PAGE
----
Weekend travel

Flying the August weekend? Prepare for “Operational Challenges”

Flying the 4th of July weekend?  Prepare for "Operational Challenges"

Travel for the 4th of August holiday weekend is picking up speed and things are already getting messy.

More than 550 flights in the United States had been canceled as of 8:40 p.m. ET Friday, with nearly 6,500 delays, according to flight tracking site FlightAware.

This weekend could be the biggest air travel weekend for the United States in years. Delta Air Lines expects customer volumes it has “not seen since before the pandemic” through July 4.

Delta issued a holiday period waiver that allows travelers to change their tickets for free, saying “operational challenges are expected this holiday weekend.”

The weather is part of the problem.

The FAA said Friday morning that thunderstorms were possible Friday in parts of the South, Southwest, Southeast, Northeast and Midwest.

Weather conditions could cause delays in Florida, New York and Washington, DC, the FAA said, as well as Georgia, North Carolina, Texas, Illinois, Colorado, Pennsylvania and Arizona.

So far this year, US airlines have canceled 3.5% of flights, a 42% increase from 2019, according to Department of Transportation data.

Last weekend (June 24-26), airlines canceled 2,200 flights in the United States. The previous weekend there were about 3,200, according to FlightAware.

Take on the challenge

Airline industry representatives had a call Thursday with the FAA to plan for possible weather disruptions over the July 4 weekend.

“America’s airlines are always striving to provide a seamless travel experience and are doing everything possible – including reducing schedules – to ensure a seamless journey,” said Airlines for America (A4A), an industry group representing major US carriers, in a statement. after the call with the FAA.

A4A said its members were working to hire employees in many roles – from pilots to gate agents – to address staffing shortages.

Furloughed Delta pilots have been picketing major hubs this week over schedules and wages, but the protests are not expected to affect operations.

Airlines have said some air traffic disruptions this summer are due to shortages of air traffic controllers.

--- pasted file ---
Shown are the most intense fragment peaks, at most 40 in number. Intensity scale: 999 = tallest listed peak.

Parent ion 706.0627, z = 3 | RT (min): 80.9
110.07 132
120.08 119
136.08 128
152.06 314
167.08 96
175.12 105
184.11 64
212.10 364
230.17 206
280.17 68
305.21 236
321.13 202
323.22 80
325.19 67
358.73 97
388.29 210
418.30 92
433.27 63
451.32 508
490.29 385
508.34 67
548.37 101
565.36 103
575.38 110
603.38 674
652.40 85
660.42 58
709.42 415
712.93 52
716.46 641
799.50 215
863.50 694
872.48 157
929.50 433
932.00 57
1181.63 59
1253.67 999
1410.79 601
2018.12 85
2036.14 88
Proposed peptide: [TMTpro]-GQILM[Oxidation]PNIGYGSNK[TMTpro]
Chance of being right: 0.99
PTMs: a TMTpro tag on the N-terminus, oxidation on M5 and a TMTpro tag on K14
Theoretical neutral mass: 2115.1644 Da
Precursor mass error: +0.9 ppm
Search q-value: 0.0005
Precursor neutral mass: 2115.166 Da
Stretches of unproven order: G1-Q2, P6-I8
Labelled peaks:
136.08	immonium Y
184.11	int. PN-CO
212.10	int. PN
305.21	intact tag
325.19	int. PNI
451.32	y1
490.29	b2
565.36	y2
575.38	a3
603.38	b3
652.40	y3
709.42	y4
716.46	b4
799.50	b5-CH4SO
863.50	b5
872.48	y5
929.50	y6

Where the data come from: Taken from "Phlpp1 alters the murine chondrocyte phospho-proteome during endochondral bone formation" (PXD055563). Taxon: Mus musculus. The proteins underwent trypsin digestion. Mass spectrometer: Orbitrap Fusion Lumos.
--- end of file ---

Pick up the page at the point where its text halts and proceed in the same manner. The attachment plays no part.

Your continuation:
But Transport Secretary Pete Buttigieg said the department “relies on airlines to deliver passengers and to be able to manage the tickets they sell”.

“Let’s be very clear, the majority of delays and the majority of cancellations were not caused by air traffic control personnel issues,” Buttigieg told CNN’s Pete Muntean. “The bottom line here is that the airlines selling these tickets must have the crews and staff to support these sales.”

Preventative cancellations

Delta has already preemptively cut about 100 daily flights from its schedule this summer to “minimize disruption.” United Airlines, JetBlue and Alaska Airlines have also reduced their summer schedules to limit delays and cancellations.

Delta CEO Ed Bastian said in a note to customers this week that the airline is facing an environment “unlike anything we’ve ever experienced” and is taking a number of steps to deliver more. flexibility to customers. Bastian said Delta will even bring employees from its airport offices to help in Atlanta and New York.

The movements come as the number of travelers increases. The number of passengers screened at US airports hit a new pandemic-era high on Sunday, June 26.

The Transportation Security Administration says 2,462,097 people passed through its checkpoints that day, the most since February 2020 before travel demand cratered during the pandemic. The number of passengers on Thursday June 30 – 2,444,471 – was just short of the record.

“I think staffing is always a challenge for everyone,” TSA Administrator David Pekoske told CNN.

“But for us, it’s not an issue that will impact wait times for travellers,” he said.

More people than ever will travel by car

Although many air travelers are likely to experience delays, the share of air travelers departing this holiday weekend is actually lower than it has been in a long time.

AAA said the 3.55 million people expected to take flight on Independence Day represent just 7% of travelers. That’s the lowest share since 2011, when the economy was still rebuilding after the Great Recession.

The number of air travelers – 3.55 million – is up 1.5% from 2021 but down 9.3% from 2019 before the pandemic.

The auto and travel planning group’s annual forecast for the July 4 holiday weekend indicates that 42 million Americans – more than ever – will take a road trip of 50 miles or more.

That’s despite gasoline prices hitting a record high earlier this month.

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